Read the full story here: bipolarme.blog/2022/11/13/what-speech-reveals

    Post
    See full photo

    Hi, I'm Jenn... So glad to have found this!!!!

    Hello... I am new here... KrazeeBootiful80... That's ME!
    I'm 41 and was misdiagnosed at 17 as manic depressive bipolar. At 30 I was rediagnosed with BPD... My daddy diagnosed me at 15 when he would call me Katie Kaboom from the cartoons we watched as kids, Tiny Toons if I am not mistaken. ("We're tiny, we're tooney, we're all a little looney...") I am so thankful for this site/app!!! Thanks so much to the creators!!!! God bless you!!! #Crazy #BorderlinePersonalityDisorder #BPDDiagnosis #ThankYou #feelalone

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    Climbing Out Of Depression-Getting Better

    Thank you all for your words of encouragement. I really appreciate them, they lifted my spirits. I am feeling much better. Like the depression is lifting. I just hope I don't go into a manic episode. I am thankful for having a wonderful support system like this and my family. Combined with your encouragement and lifestyle changes I overcame the darkest part of the depression. Thank you all again. Healing is possible and the PTSD didn't get triggered today:) I'm sharing this to let you know that you can come out of your darkest times. Keep shining:) Also much love to my fiancé.

    #BipolarDisorder #happy #thankful #Blessed #PTSD #Abuse #BorderlinePersonalityDisorder #Love #Inspiration

    Post

    Advice: Supersembarrased. How do I face my in-laws?

    I am at a particularly low place and recovering from a manic episode. My in-laws will be here this weekend and I recently found out they know everything about my worst manic episode (the one that got me diagnosed 7 years ago). I am going to have a lot of time with them for conversation. How do I look them in the face and not see everything I did playing in the back of their minds? I am mortified embarrassed. What would you do? #Bipolar1Disorder #ComplexPosttraumaticStressDisorder #newhere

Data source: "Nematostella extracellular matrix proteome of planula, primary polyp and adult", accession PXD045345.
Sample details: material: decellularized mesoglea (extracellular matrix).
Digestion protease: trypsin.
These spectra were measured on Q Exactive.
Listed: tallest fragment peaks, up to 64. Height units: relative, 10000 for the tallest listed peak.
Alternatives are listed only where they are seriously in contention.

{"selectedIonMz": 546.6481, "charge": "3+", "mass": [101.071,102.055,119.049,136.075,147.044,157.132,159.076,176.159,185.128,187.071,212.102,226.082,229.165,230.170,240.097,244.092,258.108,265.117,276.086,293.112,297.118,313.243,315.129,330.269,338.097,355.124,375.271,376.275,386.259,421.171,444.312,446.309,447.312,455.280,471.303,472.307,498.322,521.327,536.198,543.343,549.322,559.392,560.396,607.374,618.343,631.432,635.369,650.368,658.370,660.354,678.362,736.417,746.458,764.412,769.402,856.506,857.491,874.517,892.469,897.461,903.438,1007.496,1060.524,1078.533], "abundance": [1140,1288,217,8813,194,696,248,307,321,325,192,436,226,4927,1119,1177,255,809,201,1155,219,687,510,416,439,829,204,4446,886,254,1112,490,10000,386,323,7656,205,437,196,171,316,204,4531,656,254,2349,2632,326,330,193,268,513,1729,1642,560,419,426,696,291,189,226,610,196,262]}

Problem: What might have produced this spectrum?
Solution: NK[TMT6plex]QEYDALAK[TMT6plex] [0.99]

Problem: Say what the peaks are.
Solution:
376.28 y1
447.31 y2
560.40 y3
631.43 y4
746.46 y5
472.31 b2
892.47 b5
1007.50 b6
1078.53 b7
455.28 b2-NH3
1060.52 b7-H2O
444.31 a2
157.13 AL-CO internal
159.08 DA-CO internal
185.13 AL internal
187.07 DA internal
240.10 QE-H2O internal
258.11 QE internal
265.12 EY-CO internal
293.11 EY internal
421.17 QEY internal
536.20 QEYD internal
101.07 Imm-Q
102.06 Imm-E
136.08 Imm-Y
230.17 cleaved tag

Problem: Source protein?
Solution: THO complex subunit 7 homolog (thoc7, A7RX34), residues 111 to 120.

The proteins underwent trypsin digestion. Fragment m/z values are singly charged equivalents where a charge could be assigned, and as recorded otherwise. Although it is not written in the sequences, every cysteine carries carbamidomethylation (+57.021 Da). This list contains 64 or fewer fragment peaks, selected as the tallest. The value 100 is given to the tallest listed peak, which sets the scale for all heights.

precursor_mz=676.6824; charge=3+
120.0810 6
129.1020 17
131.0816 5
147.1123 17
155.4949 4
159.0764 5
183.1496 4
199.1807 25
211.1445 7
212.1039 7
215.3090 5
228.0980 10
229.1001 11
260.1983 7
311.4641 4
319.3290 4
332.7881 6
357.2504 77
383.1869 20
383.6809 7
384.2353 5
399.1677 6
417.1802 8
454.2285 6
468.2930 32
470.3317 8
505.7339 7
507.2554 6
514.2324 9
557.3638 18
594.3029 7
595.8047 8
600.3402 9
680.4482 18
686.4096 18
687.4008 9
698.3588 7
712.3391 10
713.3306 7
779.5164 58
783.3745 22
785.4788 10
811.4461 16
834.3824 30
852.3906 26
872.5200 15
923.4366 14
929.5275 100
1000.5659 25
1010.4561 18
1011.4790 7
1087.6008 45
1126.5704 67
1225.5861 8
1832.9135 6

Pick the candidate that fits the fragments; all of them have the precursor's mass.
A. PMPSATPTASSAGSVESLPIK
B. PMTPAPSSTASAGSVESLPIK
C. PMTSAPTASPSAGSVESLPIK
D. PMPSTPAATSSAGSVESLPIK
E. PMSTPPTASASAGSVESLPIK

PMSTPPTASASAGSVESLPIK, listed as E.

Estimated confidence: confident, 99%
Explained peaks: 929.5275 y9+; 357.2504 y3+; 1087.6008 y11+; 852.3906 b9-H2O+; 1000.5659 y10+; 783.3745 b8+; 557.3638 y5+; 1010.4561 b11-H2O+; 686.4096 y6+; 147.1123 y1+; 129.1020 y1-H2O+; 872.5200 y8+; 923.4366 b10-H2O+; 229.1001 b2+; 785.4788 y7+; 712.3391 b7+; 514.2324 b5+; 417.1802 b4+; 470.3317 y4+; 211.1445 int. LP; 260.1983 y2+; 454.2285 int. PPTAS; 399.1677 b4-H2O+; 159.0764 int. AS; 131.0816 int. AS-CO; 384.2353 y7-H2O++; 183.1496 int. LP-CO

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    Breathing slowly

    Can not breathe but no one is chocking me

    Can not sleep, but no one is making a noise

    Do not want to accept, even if it is the truth

    Do not want to be reminded , even if I forgot

    Has never been easy, I wish those memories were long gone

    But I need to be kind to myself and move on

    #Bipolar1Disorder #Love #Shame #Mania #Anxiety #Sadness #Guilty #black #MightyPoets

    Post

    Might be some hope/motivation for some? (long post)

    Hey all,

    I went out with some friends on Friday and it was super fun. One of my best friends said to me just to look back to where I was like 2-4 years ago and look at myself now.

    4 years ago:

    Just come out of the hospital that I was forced to stay in for 8 months

    homeless then living with parents on the sofa

    no job little prospects for a job and looking like a lifetime of disability

    all my friends had stopped speaking to me for one reason or another. Mainly due to how unwell I was

    drug/alcohol addict

    extremely overweight and unable to stop gaining weight (Paliperidone/Invega)

    Sleeping 16 hours a day

    Now:

    Steady job and just got a promotion. WFH 4/5 days and 1 day in the office

    Buying my own flat

    Found the perfect medication combo

    Smoke weed once every 2-3 months and drink only on weekends socially

    Better sleep pattern and generally sleep ok

    Friends with most of my old friends now I am better, got a whole load of new close friends

    Lost a lot of weight though I still have some ways to go

    No hospital visits since last time (and to continue God willing)

    What didn't change:

    My illness

    My hallucinations

    My mood episodes

    What helped:

    Right medication, I am on a very little dose of antipsychotics and a very high dose of antidepressants. There are pros and cons for this. The biggest pros for me are avoiding weight gain and not being on the brink of suicidal 24/7. I still have down days and am quite depressed a lot but it is not the point of hopeless overwhelming depression. The hallucinations are a constant that I have done psychology to deal with. This is more about my reaction and the way I deal with hallucinations, would 100% recommend it super helpful.

    I still deal with super manic episodes, but my friends are aware and I have had a sit-down chat with my friends about how I am, my illness, warning signs, and just how to deal with it. We have an agreement that if I am too unwell they will say this to me and distance themselves for their own sakes until I am better.